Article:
The fetus helps the healing of its mother’s wounds – Presse santé

During pregnancy, the fetus releases cells which cross the placenta, survive and integrate into the mother’s bone marrow. Recent results suggest that these fetal cells accelerate the healing of wounds in the mother, even after birth. A beautiful gift from the baby to his mother.

In eutherian (placental) animals like us humans, the mother’s blood communicates directly with the fetal circulation to provide oxygen and nutrients essential for its development. However, this intimate mother-child communication is not a one-way street: throughout pregnancy, some cells from the fetus reach the maternal circulation and can implant themselves in the mother’s body, particularly in the marrow. bone, where they can remain in a latent state for several decades. This phenomenon, called microchimerism, ensures that mothers have a reservoir of undifferentiated stem cells that are well tolerated by the immune system because they express a half and half mixture of proteins of maternal and paternal origin at their area.

Fetal cells accelerate the healing of wounds in the mother

One of the most important characteristics of stem cells is that they are very versatile and can form a variety of different cells. This is indeed the case for microchimeric fetal cells, as several studies have shown that these cells can be recruited to various organs where they transform into specialized cells (neurons, hepatocytes, enterocytes) capable of replacing those that have been damaged. This phenomenon is particularly evident during the repair of skin wounds following an injury. To replace the cells that have been destroyed, the stem cells present in the deeper layers of the skin divide and migrate towards the lesion to form new healthy tissue which will seal the breach. However, this process requires the formation of a new network of blood vessels by angiogenesis to provide these new cells with the oxygen and nutrients necessary for their functions. And this is where fetal cells come into play: Professor Selim Aractingi’s group (Paris) has shown that fetal cells are present at the level of the mother’s wounds, both before and after childbirth, and that these cells possessed the ability to form blood vessels that contribute to wound repair.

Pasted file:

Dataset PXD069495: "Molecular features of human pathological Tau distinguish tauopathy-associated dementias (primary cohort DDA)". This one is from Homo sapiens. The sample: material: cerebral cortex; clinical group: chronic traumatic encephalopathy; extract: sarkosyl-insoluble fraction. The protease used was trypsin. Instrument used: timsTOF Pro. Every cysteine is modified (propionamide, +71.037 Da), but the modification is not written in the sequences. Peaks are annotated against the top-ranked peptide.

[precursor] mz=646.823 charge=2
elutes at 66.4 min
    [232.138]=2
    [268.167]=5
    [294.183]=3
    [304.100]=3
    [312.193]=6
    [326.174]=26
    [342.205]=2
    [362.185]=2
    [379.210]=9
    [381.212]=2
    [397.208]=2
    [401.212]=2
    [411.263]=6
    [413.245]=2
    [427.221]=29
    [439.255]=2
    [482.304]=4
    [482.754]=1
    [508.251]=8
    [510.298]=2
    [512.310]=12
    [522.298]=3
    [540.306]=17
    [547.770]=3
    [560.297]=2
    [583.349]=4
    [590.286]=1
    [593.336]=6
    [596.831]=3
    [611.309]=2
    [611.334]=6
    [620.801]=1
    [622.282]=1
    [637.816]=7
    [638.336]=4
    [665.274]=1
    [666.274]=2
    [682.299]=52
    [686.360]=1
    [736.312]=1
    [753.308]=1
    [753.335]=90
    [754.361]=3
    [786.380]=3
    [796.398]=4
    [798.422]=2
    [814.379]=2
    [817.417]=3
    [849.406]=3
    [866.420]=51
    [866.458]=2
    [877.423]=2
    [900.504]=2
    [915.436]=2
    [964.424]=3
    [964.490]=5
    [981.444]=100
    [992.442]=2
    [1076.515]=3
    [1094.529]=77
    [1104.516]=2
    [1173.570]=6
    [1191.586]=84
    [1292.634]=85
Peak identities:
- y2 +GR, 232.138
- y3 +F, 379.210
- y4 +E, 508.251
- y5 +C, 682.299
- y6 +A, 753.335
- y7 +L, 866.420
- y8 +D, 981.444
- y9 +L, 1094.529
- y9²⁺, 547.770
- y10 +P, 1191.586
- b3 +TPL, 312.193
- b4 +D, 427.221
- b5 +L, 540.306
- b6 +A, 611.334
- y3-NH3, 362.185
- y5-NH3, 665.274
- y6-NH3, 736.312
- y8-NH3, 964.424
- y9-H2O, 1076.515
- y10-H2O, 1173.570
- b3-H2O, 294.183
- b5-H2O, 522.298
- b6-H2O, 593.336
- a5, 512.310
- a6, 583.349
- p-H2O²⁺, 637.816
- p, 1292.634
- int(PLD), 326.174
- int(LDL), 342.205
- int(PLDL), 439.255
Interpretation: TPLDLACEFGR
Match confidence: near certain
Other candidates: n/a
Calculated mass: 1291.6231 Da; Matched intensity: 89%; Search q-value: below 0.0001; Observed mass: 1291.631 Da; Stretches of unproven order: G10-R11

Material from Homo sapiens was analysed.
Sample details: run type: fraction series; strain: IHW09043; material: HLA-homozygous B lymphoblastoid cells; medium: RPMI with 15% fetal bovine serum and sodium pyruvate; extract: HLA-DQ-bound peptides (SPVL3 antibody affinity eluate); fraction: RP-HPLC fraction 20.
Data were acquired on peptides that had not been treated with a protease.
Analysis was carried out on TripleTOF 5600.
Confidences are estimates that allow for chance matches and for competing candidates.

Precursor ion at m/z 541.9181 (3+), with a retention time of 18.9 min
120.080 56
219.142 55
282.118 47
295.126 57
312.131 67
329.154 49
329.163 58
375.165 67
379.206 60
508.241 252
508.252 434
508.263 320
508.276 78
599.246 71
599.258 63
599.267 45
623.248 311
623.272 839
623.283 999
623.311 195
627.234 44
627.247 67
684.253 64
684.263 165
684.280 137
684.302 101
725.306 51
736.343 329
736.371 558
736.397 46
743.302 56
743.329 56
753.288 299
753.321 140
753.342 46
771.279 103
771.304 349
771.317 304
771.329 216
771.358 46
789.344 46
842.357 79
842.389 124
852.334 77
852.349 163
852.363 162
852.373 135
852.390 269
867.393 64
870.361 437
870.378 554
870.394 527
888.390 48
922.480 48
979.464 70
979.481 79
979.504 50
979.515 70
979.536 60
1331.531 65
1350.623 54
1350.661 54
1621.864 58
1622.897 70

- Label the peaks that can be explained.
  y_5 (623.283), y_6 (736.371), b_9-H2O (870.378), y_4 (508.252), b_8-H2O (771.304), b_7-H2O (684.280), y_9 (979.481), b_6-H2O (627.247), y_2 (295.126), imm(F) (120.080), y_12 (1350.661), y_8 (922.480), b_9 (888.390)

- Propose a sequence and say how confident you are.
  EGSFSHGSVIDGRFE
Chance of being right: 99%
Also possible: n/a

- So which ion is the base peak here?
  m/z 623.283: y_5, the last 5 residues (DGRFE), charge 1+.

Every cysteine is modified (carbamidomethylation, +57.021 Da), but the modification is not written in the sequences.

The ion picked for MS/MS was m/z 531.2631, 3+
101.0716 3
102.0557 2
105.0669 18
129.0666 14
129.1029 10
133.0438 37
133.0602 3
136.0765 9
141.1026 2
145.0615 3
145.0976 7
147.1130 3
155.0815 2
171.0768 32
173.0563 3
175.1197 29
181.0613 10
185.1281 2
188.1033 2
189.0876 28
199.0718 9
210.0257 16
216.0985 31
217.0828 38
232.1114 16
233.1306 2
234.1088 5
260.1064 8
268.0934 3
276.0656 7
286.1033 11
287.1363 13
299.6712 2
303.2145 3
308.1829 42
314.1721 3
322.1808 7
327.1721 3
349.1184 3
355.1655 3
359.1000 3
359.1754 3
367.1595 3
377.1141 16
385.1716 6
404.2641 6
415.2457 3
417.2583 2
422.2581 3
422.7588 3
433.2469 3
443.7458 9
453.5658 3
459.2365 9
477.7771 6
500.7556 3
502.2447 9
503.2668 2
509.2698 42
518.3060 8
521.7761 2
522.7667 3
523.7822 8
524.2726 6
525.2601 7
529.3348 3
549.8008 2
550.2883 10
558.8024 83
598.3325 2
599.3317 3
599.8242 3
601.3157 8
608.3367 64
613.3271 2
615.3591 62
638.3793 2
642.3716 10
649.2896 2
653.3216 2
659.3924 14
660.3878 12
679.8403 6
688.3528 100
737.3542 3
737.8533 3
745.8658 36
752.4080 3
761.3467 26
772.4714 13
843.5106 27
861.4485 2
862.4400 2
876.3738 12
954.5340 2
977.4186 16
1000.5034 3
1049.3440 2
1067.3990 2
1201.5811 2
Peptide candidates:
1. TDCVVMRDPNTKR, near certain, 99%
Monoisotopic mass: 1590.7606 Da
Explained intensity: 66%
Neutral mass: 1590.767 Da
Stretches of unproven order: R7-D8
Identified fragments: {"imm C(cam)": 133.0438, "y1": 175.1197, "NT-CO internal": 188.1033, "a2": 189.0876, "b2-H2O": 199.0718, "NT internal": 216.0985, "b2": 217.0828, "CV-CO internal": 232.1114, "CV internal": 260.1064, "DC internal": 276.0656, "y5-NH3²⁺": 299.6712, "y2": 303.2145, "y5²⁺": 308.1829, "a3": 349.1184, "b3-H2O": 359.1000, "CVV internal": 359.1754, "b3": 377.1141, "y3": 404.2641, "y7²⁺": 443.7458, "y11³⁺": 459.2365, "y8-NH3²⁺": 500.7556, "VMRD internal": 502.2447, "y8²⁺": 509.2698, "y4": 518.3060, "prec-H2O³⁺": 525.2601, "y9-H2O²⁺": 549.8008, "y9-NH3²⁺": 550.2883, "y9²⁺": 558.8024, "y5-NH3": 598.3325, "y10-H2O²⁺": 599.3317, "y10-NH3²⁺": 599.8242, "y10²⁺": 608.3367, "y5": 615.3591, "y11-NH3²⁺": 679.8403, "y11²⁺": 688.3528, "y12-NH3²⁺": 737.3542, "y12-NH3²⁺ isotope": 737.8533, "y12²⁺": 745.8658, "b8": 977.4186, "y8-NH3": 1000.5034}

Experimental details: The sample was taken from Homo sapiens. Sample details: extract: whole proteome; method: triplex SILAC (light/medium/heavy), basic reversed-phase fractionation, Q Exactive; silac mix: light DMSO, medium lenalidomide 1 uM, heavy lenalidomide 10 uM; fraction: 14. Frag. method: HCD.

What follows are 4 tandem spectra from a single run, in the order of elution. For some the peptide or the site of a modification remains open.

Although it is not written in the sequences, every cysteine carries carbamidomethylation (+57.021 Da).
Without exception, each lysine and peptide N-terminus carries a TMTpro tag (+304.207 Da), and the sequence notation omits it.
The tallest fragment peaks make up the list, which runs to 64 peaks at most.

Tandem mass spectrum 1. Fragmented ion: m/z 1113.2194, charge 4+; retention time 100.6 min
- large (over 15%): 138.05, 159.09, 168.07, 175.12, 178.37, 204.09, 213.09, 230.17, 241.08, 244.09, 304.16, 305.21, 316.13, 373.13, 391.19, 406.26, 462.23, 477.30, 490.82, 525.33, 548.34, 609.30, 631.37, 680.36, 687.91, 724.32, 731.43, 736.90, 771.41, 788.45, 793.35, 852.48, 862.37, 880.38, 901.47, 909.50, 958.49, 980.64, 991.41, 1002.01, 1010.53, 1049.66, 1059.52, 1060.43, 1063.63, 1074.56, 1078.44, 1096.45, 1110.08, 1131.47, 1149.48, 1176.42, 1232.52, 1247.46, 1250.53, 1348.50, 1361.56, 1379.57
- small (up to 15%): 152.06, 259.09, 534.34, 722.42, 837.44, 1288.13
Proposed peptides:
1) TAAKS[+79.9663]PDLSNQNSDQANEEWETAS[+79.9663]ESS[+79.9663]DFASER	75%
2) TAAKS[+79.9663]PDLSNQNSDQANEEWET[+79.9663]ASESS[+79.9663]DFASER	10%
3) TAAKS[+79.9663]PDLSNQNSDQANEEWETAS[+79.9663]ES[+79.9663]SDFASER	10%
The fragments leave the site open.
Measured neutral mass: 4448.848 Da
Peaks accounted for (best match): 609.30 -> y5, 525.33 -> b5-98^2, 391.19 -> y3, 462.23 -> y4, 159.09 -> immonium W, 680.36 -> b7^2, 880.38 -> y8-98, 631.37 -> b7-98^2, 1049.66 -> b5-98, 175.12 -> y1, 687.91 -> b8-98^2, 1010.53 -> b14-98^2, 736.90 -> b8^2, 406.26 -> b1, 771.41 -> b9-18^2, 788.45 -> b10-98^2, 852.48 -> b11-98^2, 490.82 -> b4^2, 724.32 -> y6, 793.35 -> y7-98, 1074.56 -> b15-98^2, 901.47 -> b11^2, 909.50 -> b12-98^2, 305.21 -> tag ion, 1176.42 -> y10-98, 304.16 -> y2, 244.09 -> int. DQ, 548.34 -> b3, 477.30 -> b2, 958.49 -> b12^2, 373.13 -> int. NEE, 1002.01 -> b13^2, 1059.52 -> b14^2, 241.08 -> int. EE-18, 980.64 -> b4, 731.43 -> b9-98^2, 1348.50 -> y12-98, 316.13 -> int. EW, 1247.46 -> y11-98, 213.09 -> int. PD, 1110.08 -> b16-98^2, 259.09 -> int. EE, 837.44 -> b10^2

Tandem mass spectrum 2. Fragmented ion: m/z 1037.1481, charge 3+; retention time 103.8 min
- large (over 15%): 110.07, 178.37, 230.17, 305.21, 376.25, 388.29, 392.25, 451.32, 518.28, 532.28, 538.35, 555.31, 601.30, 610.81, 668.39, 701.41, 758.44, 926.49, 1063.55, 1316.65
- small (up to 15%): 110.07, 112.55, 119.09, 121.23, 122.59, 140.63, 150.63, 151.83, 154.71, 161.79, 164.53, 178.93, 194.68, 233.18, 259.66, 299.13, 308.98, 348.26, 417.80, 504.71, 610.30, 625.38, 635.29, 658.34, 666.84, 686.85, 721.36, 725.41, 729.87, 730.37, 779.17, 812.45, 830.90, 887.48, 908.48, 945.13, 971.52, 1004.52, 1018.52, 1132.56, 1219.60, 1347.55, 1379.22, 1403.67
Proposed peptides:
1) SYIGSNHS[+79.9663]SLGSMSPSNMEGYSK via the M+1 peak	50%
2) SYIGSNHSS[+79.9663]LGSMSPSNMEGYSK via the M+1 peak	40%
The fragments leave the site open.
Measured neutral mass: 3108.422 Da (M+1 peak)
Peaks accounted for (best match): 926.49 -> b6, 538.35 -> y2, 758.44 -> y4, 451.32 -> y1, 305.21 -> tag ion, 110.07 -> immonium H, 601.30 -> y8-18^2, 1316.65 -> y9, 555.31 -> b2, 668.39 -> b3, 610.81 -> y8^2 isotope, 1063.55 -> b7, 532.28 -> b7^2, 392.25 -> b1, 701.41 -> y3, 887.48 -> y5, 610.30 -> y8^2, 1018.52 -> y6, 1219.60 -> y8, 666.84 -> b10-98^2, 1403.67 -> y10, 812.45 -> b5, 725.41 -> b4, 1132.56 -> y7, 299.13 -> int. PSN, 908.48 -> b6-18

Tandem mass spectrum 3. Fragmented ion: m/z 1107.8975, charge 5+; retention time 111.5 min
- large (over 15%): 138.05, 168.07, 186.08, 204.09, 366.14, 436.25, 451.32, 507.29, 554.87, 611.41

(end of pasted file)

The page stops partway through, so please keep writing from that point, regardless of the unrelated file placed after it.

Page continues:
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A relationship of exchange between the mother and the fetus

The work of the same team, recently published in the prestigious journal Nature Communications, provides a better understanding of the mechanisms involved and could make it possible to use this property of fetal stem cells for therapeutic purposes. By specifically isolating the fetal cells involved in wound healing, the researchers discovered that these cells had the characteristic of expressing large amounts of a receptor called Ccr2 on their surface. They also observed that activation of this receptor by a protein (Ccl2) greatly improved wound healing in females who were pregnant or who had given birth, indicating that it was the recruitment of fetal cells that was responsible for this process. . According to the authors, the injection of Ccl2 to mobilize fetal cells could open the way to a new approach for the treatment of chronic skin wounds, such as those associated with diabetes, for example.

The mother-child relationship is therefore not a one-way street as is often believed. Rather, it is a form of exchange, in which the fetus contributes to the mother’s reservoir of stem cells in exchange for food. Who said children were selfish?


Castela M et al. Ccl2/Ccr2 signaling recruits a distinct fetal microchimeric population that rescues delayed maternal wound healing. Common Nat.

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